The members of the band were endlessly messing about, forgetting the lyrics and musical parts. The key word at times like that was "Nice". They would look at each other, smile, say "Nice", then have another go, trying not to laugh. When Marriott sang, the veins would stick out on the side of his neck like twigs, and in-between verse, chorus and solos he would dive off the microphone and fool around in an exaggerated, theatrical manner. Some songs were recorded in sections and were then edited together on the 1" 8-track. The band used all the tricks of the day including heavy compression, tape-phasing, wild panning and feeding guitars and vocals through a Leslie speaker. There were harp, flute and cello arrangements as well, which were overdubbed. We used every possible space within the building to record in, including the corridors and toilets. I thoroughly enjoyed this approach. There was a strong feeling of freedom on these night sessions, with no office staff, and no 80-piece orchestra to look after. Working with just four or five band members (who did not sight-read music) was easier, much more fun and had less predictable results — I particularly enjoyed that aspect of it.

Drugs, in the form of speed and dope, were in abundance on Small Faces sessions. In some corridor, empty office or sitting behind a studio screen, it was not unusual to find a roadie, or one of the band, with a joint in his hand or a pill in his mouth. When we worked late into the night the roadies occasionally offered me a 'toke' or a 'blue'. I did have the odd blast from a joint but, being wary of pills, I had never tried the 'blues'. Glyn Johns did not approve of drugs, even spliff. Ironically he often worked on heavily drugged sessions with such artists as the Steve Miller Band, The Rolling Stones, Traffic, The Eagles, and The Beatles — but did not indulge himself. He never made a big thing about the use of drugs and, where clients were concerned, turned a blind eye to the matter.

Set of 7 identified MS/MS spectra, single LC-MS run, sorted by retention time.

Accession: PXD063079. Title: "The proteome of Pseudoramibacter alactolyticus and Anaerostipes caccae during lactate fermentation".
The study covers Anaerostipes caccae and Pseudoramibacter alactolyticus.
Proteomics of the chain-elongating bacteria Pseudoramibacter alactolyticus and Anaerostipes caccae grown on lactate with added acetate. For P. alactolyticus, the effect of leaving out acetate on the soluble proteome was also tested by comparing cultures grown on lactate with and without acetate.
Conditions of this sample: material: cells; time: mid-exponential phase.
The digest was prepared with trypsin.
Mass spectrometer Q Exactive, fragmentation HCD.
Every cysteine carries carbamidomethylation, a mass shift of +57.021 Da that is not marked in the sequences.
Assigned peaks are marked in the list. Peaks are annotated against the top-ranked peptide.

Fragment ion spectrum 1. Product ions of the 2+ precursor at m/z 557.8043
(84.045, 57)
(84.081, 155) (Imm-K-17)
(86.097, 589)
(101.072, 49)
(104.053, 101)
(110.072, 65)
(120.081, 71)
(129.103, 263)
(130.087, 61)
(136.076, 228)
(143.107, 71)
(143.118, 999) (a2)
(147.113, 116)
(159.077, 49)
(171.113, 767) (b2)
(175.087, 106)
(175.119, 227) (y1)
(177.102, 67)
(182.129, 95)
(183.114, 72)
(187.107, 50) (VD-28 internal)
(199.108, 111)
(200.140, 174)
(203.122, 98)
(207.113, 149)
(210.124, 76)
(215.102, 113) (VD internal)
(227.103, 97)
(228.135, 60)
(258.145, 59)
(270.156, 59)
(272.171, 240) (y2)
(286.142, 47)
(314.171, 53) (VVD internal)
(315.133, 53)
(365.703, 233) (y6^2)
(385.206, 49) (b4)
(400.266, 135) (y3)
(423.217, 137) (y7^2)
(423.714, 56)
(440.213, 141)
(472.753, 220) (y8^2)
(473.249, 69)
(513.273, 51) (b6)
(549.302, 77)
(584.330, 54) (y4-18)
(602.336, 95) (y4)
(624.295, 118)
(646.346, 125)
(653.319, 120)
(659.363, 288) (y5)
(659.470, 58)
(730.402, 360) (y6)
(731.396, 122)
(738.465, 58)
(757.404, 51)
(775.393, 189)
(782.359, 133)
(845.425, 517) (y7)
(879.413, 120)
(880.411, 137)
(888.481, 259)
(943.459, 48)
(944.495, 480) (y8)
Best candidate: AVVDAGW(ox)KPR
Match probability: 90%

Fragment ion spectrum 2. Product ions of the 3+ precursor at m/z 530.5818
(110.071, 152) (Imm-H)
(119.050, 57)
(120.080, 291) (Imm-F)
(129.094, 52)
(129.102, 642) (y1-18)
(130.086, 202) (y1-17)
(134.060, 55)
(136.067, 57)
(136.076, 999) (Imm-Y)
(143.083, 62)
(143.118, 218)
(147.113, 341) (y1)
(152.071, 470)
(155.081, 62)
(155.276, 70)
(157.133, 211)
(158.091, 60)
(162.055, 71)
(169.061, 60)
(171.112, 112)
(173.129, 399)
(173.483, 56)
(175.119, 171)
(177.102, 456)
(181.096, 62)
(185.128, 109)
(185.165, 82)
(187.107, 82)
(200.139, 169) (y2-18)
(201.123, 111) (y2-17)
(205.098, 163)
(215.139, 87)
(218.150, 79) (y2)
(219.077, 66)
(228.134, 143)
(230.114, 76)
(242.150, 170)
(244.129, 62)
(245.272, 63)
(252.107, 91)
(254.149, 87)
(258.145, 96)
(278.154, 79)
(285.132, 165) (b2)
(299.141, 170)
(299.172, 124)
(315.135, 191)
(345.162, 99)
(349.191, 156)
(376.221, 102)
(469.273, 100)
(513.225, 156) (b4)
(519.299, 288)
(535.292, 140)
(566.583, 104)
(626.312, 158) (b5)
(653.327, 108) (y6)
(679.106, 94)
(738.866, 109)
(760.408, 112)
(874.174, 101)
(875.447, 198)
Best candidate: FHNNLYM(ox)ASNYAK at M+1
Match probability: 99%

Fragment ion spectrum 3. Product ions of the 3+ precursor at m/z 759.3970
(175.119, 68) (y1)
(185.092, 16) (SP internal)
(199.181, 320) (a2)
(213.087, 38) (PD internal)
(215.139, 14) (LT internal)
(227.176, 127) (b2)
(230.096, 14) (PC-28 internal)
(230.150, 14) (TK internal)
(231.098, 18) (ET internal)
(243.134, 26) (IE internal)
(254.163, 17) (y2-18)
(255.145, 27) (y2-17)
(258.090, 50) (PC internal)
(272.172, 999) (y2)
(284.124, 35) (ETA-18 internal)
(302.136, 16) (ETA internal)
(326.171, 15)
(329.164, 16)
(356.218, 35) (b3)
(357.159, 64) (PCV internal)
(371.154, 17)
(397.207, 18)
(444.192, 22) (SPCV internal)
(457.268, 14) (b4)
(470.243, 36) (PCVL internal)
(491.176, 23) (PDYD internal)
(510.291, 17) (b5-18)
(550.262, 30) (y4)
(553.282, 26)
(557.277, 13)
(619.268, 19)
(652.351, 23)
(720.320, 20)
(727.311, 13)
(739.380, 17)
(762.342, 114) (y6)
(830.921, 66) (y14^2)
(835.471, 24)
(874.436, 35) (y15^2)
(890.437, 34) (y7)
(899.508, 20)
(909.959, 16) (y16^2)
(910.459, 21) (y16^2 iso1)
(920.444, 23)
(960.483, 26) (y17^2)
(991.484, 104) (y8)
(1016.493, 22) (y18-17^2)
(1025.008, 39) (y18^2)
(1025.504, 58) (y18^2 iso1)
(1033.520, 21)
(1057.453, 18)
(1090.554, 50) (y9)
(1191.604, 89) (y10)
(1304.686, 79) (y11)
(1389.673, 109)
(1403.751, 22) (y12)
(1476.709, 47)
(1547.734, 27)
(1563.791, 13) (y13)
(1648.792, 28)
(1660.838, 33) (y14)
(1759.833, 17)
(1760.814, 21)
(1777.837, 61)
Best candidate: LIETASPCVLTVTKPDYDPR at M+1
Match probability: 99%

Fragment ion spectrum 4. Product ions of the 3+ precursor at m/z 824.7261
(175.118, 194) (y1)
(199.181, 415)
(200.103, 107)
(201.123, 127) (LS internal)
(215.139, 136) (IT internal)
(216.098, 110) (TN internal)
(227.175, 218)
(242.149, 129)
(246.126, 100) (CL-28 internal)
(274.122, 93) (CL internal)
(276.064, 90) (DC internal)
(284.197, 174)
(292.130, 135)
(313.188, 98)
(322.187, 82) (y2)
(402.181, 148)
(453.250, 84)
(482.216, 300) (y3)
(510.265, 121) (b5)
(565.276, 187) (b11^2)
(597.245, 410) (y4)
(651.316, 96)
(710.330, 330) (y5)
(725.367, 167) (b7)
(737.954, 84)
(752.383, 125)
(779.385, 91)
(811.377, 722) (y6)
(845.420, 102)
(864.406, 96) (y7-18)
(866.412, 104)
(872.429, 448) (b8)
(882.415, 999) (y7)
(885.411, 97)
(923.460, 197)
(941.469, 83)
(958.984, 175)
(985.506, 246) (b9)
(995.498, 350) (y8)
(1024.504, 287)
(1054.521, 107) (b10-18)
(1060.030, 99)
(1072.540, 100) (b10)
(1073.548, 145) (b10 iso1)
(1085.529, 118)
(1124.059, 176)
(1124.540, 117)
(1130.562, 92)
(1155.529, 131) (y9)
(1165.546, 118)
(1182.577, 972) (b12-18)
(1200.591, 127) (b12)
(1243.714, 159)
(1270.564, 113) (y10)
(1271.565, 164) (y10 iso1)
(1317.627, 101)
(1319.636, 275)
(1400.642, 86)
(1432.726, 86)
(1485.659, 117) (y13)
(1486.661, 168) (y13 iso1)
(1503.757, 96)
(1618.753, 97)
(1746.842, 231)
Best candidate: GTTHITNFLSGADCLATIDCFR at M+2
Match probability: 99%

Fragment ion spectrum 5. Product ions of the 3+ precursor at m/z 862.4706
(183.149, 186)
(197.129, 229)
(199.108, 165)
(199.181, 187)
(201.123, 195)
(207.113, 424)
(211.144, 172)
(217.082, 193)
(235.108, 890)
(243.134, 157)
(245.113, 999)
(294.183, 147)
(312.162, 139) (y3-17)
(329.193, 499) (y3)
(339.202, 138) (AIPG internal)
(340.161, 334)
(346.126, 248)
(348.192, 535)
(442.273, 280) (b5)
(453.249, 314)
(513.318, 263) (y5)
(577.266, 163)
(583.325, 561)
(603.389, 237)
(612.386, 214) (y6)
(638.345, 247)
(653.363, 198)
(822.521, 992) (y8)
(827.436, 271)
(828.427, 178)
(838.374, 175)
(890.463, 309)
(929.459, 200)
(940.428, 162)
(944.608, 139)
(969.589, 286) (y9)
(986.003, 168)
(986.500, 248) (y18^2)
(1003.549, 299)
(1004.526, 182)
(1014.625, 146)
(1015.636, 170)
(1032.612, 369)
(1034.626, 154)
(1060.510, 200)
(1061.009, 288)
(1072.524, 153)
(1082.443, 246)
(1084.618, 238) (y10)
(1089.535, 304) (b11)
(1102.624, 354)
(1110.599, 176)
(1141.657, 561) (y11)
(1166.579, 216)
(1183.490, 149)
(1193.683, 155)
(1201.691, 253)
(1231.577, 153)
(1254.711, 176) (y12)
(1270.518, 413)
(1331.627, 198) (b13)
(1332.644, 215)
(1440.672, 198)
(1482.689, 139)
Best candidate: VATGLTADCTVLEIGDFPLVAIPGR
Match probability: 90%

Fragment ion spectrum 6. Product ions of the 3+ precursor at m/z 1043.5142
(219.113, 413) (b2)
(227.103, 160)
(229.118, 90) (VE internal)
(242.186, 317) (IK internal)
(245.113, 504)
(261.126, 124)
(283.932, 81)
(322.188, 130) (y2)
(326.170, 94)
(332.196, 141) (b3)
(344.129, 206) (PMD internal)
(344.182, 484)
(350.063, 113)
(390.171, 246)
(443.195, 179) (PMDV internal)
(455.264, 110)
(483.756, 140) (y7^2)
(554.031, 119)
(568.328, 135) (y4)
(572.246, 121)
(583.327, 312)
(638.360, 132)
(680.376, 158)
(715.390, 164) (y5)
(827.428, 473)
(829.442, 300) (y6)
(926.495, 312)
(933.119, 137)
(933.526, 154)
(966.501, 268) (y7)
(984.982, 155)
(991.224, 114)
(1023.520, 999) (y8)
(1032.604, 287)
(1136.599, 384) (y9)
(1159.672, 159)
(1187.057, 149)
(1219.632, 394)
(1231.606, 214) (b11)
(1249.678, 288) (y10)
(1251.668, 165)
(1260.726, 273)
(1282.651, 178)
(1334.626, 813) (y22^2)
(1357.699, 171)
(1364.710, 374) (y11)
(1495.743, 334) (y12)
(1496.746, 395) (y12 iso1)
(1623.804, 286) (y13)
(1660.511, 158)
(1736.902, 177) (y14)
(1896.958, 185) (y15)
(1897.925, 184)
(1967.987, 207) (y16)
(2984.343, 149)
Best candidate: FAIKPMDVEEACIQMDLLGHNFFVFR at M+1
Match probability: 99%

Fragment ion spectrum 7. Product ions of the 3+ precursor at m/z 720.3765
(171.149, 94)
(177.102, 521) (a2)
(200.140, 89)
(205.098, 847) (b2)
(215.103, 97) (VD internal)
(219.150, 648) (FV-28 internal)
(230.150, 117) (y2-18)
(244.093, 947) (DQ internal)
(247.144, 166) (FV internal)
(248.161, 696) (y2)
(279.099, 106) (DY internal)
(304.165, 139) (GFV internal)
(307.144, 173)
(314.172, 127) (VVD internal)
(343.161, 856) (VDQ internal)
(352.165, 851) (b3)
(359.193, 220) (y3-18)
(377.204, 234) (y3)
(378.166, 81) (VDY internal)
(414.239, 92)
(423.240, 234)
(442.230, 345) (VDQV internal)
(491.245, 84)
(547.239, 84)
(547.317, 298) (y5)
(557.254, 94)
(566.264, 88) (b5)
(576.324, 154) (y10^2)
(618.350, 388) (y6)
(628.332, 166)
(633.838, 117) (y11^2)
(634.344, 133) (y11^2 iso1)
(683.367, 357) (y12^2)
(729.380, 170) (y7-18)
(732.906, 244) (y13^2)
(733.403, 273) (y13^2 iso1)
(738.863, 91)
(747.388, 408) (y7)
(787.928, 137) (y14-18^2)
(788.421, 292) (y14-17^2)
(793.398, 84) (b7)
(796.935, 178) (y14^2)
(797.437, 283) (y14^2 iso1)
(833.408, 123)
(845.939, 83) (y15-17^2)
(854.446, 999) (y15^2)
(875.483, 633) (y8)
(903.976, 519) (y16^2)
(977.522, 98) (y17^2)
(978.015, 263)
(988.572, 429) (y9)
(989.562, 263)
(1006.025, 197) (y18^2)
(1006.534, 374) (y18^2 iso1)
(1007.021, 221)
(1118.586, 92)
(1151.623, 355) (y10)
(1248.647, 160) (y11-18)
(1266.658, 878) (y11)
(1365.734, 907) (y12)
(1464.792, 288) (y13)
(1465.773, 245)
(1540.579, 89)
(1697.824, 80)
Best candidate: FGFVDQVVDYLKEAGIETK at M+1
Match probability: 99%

On May 26th I was back working with Glyn and the Traffic sessions. We were recording the song "No Time to Live". This was a beautiful, haunting song, but complicated in its arrangement and difficult to perform as a live band. The intro had a thin, ghostly Hammond part and a wonderful, warm, drifting flute that was prominent throughout the song. The other instruments were drums, — including timpani — bass, and piano. We had recorded at least eight takes in the dark and druggy environment of Studio 1 and were playing back our chosen master. It had been a long day and was now around 2am. I was particularly tired and had been fighting off sleep since midnight. One of the roadies saw me nodding off at the 8-track machine and came over, handed me a black pill. I felt a bit doubtful, but the roadie said, "Don't worry, it's fine — it will just help you to stay awake." This allayed my fears and I swallowed the pill. The effects came on surprisingly slowly but after a while I began to appreciate being back in control of my eyelids. The pill helped me through to the end of the session. I then packed up and drove home to Watford, getting there at about 6am. I lay in bed, now wide awake, until mid-day before getting up, bathing and driving back to Olympic for 5pm, to set up again for another evening session with Traffic. By now I was beginning to feel a little wired, but I was certainly not tired and eating little... I sped (literally) through the evening. By two or three in the morning most of the bad side effects of the speed had hit me. I felt grubby and itchy, and my scrambled brain was darting from one subject to another. It was difficult to work and I was pleased when we finally finished at about 4am. The roadies thought it was very amusing and, as I left for home, informed me that they had given me a 'black bomber' — a particularly strong form of speed. After being 'up' for about 38 hours, I finally managed to sleep. However, although I later took speed in the form of the milder 'blue', this experience made me avoid anything stronger, like sulphate — and especially 'black bombers'.

Glyn was pleased with my work and attitude during the Traffic sessions and asked me to work with him, Jimmy Miller and the Rolling Stones on their next LP.

Tape Op is a bi-monthly magazine devoted to the art of record making.